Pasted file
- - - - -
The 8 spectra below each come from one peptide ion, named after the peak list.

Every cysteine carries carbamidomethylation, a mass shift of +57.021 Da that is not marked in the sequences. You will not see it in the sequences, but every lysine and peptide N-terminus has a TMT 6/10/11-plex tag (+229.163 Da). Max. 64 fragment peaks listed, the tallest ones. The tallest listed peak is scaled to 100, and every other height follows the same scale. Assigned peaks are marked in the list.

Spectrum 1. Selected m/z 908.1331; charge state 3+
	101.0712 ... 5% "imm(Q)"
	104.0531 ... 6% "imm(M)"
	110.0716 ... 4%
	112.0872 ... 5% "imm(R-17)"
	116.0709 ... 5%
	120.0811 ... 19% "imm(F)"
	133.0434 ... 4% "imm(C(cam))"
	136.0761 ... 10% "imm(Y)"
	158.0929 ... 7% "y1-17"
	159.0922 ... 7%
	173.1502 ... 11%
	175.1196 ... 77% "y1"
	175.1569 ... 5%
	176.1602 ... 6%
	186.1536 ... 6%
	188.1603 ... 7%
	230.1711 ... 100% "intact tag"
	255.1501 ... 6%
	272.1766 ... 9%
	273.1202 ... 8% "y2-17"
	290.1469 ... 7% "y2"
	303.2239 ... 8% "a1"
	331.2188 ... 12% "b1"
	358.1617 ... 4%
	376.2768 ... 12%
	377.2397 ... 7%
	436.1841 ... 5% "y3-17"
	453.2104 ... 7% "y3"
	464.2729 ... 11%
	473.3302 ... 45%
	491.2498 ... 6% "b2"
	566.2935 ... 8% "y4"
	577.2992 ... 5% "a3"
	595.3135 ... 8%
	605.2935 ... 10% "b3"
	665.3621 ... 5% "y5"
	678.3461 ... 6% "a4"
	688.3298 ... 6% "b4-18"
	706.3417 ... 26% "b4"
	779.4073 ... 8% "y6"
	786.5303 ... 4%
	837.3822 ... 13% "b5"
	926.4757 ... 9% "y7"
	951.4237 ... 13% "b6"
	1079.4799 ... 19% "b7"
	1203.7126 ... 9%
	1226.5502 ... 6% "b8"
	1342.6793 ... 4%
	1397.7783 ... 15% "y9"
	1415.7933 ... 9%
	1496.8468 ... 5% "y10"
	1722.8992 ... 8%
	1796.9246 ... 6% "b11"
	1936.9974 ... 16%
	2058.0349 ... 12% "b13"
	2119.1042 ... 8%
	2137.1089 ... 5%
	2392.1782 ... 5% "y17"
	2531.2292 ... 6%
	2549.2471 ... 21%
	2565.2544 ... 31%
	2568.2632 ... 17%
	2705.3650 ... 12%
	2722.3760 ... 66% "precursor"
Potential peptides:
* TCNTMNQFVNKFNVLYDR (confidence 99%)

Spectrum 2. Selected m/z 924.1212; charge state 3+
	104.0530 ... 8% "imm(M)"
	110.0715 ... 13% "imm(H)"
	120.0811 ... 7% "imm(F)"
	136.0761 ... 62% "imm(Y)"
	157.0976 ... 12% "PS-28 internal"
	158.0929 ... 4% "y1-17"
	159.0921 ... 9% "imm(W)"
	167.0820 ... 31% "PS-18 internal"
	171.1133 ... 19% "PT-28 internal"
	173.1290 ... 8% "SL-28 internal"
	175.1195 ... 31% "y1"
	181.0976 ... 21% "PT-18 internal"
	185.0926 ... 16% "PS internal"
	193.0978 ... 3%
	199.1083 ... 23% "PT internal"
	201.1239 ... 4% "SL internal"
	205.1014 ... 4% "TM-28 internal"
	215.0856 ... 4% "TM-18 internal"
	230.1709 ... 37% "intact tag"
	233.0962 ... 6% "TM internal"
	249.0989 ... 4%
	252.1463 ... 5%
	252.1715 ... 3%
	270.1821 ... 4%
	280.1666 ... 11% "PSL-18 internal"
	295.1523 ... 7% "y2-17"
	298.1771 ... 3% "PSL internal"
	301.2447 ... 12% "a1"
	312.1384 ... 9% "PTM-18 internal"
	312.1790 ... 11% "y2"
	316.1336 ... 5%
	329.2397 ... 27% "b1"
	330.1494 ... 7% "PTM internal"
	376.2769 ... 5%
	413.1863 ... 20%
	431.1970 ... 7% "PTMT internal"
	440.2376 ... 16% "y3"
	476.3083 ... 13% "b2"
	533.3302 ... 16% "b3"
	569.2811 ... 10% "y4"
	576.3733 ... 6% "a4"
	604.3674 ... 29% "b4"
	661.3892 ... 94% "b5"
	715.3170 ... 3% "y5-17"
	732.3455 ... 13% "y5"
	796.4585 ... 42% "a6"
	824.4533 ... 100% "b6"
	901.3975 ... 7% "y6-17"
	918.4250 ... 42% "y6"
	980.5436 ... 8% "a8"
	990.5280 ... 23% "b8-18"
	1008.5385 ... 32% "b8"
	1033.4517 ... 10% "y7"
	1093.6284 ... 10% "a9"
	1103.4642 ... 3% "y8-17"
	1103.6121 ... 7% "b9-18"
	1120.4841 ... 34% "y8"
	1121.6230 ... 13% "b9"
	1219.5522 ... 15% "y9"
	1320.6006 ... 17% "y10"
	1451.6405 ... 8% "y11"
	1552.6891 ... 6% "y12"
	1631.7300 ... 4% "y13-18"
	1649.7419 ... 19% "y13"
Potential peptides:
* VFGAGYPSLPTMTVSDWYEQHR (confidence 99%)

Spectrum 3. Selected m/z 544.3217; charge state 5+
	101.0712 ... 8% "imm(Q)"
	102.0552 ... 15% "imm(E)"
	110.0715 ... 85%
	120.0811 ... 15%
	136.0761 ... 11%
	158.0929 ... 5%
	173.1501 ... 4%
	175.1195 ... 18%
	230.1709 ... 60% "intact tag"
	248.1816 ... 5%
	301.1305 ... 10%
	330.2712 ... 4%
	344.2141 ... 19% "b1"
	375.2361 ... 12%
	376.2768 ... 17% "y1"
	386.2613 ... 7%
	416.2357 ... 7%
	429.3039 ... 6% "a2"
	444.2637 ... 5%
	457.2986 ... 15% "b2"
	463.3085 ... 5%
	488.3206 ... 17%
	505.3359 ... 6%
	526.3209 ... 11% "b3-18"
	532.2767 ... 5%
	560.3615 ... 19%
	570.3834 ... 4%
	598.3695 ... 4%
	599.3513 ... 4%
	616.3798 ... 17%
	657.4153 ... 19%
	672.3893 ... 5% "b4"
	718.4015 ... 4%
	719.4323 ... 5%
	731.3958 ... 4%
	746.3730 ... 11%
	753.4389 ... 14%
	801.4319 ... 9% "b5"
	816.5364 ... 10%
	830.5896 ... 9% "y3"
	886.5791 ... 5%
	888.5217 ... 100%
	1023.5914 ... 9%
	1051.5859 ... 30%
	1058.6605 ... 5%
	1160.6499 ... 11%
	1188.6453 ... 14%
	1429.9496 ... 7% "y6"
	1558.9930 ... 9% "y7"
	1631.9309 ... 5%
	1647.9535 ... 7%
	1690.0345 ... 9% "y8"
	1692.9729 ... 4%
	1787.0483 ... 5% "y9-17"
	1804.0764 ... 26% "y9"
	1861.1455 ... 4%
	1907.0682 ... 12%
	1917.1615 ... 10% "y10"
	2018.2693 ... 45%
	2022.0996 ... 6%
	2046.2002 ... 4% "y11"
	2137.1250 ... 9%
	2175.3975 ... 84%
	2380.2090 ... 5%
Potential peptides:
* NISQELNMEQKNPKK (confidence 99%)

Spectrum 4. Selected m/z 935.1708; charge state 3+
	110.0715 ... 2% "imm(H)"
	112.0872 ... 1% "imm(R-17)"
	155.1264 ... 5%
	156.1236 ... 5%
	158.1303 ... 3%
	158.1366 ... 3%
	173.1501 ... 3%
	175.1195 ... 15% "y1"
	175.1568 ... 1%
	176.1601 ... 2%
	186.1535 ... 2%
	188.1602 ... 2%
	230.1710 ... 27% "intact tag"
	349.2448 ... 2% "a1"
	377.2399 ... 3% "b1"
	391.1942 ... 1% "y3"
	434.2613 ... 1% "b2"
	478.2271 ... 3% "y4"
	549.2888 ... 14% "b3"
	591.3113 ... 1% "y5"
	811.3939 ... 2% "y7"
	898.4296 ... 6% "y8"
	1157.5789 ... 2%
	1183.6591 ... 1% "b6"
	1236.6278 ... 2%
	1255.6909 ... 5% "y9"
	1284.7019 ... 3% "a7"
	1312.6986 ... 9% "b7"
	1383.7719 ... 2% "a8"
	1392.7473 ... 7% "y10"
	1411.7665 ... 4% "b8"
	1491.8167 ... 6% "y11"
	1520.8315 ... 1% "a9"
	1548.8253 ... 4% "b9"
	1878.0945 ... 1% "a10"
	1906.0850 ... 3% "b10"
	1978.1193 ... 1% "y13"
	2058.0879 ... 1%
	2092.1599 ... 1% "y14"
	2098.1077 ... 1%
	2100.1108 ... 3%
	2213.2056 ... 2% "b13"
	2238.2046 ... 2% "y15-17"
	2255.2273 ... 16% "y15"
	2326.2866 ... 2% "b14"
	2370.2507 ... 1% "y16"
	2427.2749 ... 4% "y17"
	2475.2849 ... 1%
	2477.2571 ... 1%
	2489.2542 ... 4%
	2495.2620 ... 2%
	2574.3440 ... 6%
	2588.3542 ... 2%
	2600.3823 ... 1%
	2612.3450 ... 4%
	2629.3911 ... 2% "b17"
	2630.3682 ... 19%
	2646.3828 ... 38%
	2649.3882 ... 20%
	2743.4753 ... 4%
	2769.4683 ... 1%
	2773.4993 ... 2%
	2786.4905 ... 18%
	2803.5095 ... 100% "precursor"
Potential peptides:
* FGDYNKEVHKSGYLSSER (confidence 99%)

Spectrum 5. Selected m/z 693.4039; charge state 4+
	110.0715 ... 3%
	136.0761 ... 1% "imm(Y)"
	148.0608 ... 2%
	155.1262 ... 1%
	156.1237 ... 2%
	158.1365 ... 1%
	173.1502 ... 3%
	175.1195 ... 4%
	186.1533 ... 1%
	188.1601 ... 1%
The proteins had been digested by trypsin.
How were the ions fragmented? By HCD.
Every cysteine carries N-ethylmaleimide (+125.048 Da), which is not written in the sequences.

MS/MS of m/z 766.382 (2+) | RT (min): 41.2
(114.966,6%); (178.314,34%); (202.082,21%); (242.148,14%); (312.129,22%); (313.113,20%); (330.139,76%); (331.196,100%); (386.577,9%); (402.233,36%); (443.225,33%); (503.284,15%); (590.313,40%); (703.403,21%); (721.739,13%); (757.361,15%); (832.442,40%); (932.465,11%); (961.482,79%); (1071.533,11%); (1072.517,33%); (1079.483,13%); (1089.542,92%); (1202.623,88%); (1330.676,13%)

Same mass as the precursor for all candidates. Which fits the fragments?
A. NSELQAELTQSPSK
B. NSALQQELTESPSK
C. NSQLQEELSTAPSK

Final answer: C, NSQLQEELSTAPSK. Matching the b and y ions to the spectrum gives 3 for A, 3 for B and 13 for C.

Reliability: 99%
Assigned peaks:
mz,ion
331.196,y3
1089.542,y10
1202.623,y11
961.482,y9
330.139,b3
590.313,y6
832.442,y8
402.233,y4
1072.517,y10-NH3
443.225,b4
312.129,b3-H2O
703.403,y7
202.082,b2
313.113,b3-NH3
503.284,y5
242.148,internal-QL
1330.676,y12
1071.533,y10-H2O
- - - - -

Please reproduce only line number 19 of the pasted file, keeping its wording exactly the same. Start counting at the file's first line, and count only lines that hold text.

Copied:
	188.1603 ... 7%